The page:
Innovative Research in Depression
An innovative study to investigate the potential benefits of ketamine for relapse prevention in depression is continuing at St Patrick’s University Hospital with researchers from the Department of Psychiatry.
Depression affects up to 20% of people in their lifetime and can be a severe, debilitating illness. It is the most costly brain disorder in Europe, accounting for 1% (€118 billion annually) of the total European economy. Indeed, depression is currently the second largest cause globally for years lived with disability.
Nearly one-third of people who experience depression do not achieve response with their first antidepressant treatment. While up to 70% of such treatment-resistant patients will recover fully with electroconvulsive therapy (ECT) Professor Declan McLoughlin’s research group recently reported that relapse rates following successful ECT are high - nearly 40% of patients relapse within six months of completing a course of ECT. In addition, such high relapse rates are seen for all patients with treatment-resistant depression, irrespective of what treatment they have received. There is an urgent need for better relapse prevention strategies.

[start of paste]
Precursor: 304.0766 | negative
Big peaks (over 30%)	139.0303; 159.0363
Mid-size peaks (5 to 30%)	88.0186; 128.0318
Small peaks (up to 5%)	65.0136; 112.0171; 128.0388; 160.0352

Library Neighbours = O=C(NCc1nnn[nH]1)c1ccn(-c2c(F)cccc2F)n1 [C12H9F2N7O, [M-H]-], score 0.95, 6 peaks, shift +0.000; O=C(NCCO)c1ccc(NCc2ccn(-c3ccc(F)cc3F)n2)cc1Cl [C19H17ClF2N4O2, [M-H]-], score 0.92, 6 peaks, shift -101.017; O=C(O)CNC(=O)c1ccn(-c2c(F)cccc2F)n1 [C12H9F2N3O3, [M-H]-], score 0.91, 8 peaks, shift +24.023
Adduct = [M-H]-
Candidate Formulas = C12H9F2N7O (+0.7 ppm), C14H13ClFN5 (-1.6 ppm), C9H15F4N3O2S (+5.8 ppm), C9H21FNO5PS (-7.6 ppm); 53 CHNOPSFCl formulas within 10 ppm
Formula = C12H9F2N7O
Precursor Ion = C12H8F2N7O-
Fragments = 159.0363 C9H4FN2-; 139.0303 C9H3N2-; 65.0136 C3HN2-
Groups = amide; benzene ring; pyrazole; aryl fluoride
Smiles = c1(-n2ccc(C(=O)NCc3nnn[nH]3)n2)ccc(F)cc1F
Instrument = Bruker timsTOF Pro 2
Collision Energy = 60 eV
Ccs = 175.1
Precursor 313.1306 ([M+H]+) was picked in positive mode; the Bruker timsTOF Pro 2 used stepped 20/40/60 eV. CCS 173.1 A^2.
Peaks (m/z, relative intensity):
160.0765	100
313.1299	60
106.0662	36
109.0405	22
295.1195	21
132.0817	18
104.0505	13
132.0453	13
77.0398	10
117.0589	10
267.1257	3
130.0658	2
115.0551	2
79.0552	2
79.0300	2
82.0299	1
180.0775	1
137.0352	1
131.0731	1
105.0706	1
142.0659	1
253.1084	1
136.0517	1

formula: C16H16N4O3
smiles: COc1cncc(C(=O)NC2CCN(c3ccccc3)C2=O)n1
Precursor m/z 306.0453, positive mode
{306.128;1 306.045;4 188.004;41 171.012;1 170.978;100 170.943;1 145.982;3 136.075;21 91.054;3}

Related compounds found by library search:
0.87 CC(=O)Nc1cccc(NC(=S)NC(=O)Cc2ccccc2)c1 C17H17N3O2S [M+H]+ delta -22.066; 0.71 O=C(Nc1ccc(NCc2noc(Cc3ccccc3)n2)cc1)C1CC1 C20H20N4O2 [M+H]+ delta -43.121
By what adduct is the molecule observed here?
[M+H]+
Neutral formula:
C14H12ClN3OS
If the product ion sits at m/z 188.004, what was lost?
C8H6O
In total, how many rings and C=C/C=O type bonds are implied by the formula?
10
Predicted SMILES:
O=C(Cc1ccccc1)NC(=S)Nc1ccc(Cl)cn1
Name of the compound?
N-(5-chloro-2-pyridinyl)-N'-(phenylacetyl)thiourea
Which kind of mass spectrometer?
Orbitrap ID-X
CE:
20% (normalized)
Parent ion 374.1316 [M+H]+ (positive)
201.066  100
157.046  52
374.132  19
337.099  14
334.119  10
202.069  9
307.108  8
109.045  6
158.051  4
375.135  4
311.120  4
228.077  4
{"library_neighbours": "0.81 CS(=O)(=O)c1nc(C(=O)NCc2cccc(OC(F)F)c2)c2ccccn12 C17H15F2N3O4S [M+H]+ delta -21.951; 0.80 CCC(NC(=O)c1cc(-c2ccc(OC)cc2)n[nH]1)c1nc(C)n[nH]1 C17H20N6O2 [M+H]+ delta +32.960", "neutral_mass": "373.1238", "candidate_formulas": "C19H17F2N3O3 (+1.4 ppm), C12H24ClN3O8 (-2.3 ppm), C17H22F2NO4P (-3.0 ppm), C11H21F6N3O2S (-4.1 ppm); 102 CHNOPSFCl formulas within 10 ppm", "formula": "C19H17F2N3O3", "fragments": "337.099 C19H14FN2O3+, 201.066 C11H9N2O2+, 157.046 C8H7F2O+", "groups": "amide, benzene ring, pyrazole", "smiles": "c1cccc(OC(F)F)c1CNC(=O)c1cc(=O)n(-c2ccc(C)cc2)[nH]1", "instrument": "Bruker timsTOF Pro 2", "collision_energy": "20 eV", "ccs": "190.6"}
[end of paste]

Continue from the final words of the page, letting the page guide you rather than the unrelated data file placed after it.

Ketamine, a competitive NMDA-receptor antagonist, long used as an anaesthetic, has been shown in clinical trials to have a rapid, robust, antidepressant effect in acute depression. Ketamine activates neuroplasticity pathways with changes noted in BDNF, mTOR and other peripheral biomarkers. Professor Declan McLoughlin’s group have designed two pilot clinical trials of ketamine to assess the possibility of harnessing ketamine’s neurotrophic effects to meet the urgent clinical need for depression relapse prevention strategies. These trials are ongoing at St Patrick’s Mental Health Services. In addition, the group is undertaking trials of cognitive function and biomarker studies to fully assess ketamine’s effects. Healthy volunteers with no lifetime history of mental illness are urgently required as a control group for cognitive assessments and biomarker studies – there is no intervention and assessments take one hour on two occasions. Interested parties are invited to email firstname.lastname@example.org.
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